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Energies 2019, 12(12), 2253; https://doi.org/10.3390/en12122253

Article
A Generalized and Mode-Adaptive Approach to the Power Flow Analysis of the Isolated Hybrid AC/DC Microgrids
1
College of Electrical and Power Engineering, Taiyuan University of Technology, Taiyuan 030024, China
2
School of Electrical and Electronic Engineering, Nanyang Technological University, Singapore 639798, Singapore
*
Author to whom correspondence should be addressed.
Received: 5 May 2019 / Accepted: 3 June 2019 / Published: 12 June 2019

Abstract

:
Hybrid AC/DC microgrids (HMG) are emerging as an attracting method for integrating AC/DC distributed energy resources (DERs). In the isolated hybrid AC/DC microgrid (IHMG), the key problem is how to balance power variation and regulate voltage and frequency. Various energy storage systems (ESS) and interlinking converter (IC) technologies are viable for this application. The present study proposes a novel unified power flow (PF) model which can be applied to compare and analyze the practical operation modes of the IHMG and, further, to evaluate and compare the abilities of the ESS with different connection topologies and ICs with different control approaches to maintain the voltage and frequency stability of the IHMG. Five operation modes of the IHMG are defined and explained. Then, a set of generic PF equations are derived. Moreover, three binary matrices are applied as input parameters of the unified power equations. These matrices enable a single operation mode of the IHMG at a time to be constructed in the power equation. Finally, the accuracy and effectiveness of the proposed scheme are verified against the time domain simulation result. The quasi-steady-state behaviors of multi-DC subgrids IHMG in different modes after a range of load fluctuation are investigated. The results show that the use of multiple grid-forming units in the AC and DC subgrids, when IC adopted normalized.
Keywords:
hierarchical control; AC–DC hybrid microgrids; primary control; ESS; interlinking converter; power flow analysis

1. Introduction

In renewable power generation systems, new features, such as the increment of the DC sources and loads, and rapid developments in DC energy storage systems (ESSs) are emerging. This is more pronounced at the distribution level. In order to satisfy various operational requirements, hybrid AC/DC microgrids (HMG) were introduced. It should be indicated that HMG projects are widely adopted worldwide [1,2,3]. Figure 1 shows a typical topology of the HMG and indicates that the HMG is composed of an AC and a DC subgrid. Each subgrid contains distributed generations (DGs), ESSs, and loads. Moreover, an interlinking converter (IC) links the AC and DC subgrid together.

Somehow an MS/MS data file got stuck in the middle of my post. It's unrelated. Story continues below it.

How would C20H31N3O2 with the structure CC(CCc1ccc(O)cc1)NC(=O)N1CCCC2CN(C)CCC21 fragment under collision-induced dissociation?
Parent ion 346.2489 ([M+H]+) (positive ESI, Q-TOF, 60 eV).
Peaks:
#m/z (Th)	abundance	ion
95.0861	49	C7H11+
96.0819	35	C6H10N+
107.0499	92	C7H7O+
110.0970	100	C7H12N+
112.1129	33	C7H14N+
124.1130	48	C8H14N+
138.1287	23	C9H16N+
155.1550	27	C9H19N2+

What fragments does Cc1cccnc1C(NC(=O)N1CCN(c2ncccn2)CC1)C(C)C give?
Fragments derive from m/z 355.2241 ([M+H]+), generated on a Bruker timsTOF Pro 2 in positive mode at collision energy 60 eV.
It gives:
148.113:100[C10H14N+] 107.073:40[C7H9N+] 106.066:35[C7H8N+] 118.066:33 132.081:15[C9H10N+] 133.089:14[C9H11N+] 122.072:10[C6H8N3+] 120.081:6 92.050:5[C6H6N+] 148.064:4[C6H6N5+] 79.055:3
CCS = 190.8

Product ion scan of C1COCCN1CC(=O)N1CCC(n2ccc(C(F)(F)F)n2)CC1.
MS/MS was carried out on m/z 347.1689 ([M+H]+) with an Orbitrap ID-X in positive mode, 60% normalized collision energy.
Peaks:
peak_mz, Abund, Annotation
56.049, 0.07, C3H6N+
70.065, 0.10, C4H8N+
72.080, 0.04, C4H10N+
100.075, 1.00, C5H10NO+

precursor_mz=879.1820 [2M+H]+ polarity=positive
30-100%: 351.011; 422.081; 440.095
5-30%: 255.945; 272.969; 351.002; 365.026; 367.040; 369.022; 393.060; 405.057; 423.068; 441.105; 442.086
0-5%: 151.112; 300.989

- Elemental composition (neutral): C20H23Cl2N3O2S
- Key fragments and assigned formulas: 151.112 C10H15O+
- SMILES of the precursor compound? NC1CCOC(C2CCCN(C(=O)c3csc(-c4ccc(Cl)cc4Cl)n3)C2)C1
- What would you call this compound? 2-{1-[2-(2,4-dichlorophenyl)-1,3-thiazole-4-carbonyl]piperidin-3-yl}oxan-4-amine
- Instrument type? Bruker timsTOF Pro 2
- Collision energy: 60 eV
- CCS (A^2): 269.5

Compared to conventional AC or DC microgrids, the hybrid AC/DC microgrid (HMG) reduces the equipment investment and energy loss in the power conversion process by connecting sources and loads to the AC and DC buses with low power consumption for the conversion. It is anticipated that HMGs will be the most promising microgrid structures in the near future [1].
There are two operating modes for the HMG, called the grid-tied mode and the isolated mode. Reviewing the literature shows that the latter mode has recently attracted significant attention because of its desirable characteristics, including the high availability of electricity, profitability for consumers, and electrification potentials for remote isolated small communities. The construction of isolated microgrids has evolved dramatically so far to incorporate DC and hybrid AC/DC systems that can adapt to high penetration of DC-based DGs and loads [3].
Extensive research has been conducted worldwide on the isolated hybrid AC/DC microgrid (IHMG). Most of the research is about power management and control strategy for the IHMG [2,3,4,5,6,7,8,9,10,11,12,13,14,15,16,17,18,19,20,21,22,23,24,25,26,27]. A multilevel hierarchical control is chosen by most authors [2,3,4,5,6]. Guerrero et al. [3] indicated that the hierarchical control usually consists of three levels: local/primary, microgrid/secondary, and global/tertiary, which are described in detail in Section 2. At the primary control level, IHMGs are characterized by an integrated control strategy, where (1) the RESs adopt a maximum power point tracking (MPPT) strategy to achieve as much power as possible; (2) some conventional generators, such as a diesel generator, adopt constant P/Q control and operate in a rated power state [7,8,9,10,11,12,13]; (3) the ESS or inverter-based DGs adopt droop control, performing voltage and frequency control. For the AC subgrid, the output active/reactive power is controlled by regulating the frequency and voltage [14,15]. Similarly, in the DC subgrid, the output power is controlled by adjusting the voltage [16,17,18,19,20]. It is noteworthy that the IC plays a key role to maintain a power balance between the AC and DC subgrids in IHMG. In operation of the IHMG, the location of ESS/droop-controlled DG affects the control strategy adopted by the IC [21]. If the ESS/drooped-controlled DG is located alone in the AC or DC subgrid, the common control method, which connects DG to the grid (such as constant V, constant P/Q control), is adopted by the IC, which means the system frequency and DC voltage will be decoupled. However, if the ESS/drooped-controlled DG is located in both the AC and DC subgrid, the IC uses the normalized droop control method, which relates the AC frequency to the DC voltage to regulate the transferred active power between the AC and DC subgrid. In other words, the AC and DC subgrids are coupled [22,23,24,25,26,27].